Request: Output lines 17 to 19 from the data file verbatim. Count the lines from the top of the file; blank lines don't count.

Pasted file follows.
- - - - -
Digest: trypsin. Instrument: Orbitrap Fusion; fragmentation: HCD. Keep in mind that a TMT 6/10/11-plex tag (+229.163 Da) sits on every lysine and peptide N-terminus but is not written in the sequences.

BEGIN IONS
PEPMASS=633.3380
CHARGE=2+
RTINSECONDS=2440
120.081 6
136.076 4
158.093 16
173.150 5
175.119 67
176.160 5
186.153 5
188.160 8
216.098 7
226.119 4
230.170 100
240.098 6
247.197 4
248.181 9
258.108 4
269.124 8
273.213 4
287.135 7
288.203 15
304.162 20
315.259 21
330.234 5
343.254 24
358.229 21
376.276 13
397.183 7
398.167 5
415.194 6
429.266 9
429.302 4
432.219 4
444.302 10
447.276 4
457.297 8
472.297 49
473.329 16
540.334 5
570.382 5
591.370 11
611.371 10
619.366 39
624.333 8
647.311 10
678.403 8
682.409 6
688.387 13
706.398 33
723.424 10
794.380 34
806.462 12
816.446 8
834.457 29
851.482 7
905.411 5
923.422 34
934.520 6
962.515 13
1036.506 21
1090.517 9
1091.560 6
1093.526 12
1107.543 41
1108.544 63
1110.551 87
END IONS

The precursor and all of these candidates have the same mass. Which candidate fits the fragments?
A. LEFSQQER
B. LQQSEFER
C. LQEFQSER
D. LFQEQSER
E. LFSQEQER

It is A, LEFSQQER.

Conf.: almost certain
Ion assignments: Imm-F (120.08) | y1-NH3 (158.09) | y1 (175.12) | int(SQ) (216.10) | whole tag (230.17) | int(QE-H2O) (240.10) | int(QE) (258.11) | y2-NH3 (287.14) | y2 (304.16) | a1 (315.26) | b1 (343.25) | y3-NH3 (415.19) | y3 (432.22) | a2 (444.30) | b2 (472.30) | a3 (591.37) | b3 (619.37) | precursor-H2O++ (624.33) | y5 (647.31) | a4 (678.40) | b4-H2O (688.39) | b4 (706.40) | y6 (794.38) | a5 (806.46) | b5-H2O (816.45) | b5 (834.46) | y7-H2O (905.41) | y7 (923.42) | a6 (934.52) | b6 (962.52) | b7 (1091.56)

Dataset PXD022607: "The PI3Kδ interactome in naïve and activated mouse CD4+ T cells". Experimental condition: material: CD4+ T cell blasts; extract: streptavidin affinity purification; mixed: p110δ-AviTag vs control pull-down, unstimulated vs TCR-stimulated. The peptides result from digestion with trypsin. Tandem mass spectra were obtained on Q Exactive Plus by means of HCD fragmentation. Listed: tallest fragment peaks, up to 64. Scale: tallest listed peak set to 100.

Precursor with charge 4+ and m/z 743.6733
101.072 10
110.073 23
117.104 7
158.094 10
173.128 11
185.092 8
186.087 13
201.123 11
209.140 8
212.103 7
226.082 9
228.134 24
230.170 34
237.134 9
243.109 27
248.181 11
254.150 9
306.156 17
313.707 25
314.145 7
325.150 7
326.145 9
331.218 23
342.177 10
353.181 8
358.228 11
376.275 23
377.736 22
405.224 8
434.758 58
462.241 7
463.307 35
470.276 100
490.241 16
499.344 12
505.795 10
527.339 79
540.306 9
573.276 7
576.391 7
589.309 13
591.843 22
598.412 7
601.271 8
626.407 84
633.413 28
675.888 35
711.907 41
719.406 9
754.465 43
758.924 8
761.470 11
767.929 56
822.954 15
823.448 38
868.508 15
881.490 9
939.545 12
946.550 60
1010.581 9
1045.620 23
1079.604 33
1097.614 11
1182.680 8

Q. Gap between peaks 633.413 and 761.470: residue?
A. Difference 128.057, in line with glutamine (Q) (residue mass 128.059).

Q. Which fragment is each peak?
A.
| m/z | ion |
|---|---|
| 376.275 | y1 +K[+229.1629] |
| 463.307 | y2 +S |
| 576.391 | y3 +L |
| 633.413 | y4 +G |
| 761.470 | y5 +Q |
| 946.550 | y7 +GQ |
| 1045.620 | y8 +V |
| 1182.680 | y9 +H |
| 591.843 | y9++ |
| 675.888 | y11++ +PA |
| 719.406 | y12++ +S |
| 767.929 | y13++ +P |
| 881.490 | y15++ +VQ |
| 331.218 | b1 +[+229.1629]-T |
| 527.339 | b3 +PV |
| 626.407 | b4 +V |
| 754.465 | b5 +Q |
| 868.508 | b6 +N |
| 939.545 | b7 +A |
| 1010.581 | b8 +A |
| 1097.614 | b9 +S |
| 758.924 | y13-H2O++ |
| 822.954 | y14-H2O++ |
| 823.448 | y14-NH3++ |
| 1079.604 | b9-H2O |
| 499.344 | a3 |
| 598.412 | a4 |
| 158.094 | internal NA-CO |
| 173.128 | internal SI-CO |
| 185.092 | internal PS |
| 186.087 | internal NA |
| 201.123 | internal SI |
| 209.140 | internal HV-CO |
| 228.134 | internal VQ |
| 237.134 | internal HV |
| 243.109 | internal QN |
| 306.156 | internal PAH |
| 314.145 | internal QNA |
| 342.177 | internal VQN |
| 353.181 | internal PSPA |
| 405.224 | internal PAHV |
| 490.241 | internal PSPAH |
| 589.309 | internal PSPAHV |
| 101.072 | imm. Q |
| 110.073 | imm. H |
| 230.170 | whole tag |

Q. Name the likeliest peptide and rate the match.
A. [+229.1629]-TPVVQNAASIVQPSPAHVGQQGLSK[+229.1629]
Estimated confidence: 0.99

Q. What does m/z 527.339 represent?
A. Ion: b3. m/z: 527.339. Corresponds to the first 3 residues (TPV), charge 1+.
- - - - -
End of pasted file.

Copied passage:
240.098 6
247.197 4
248.181 9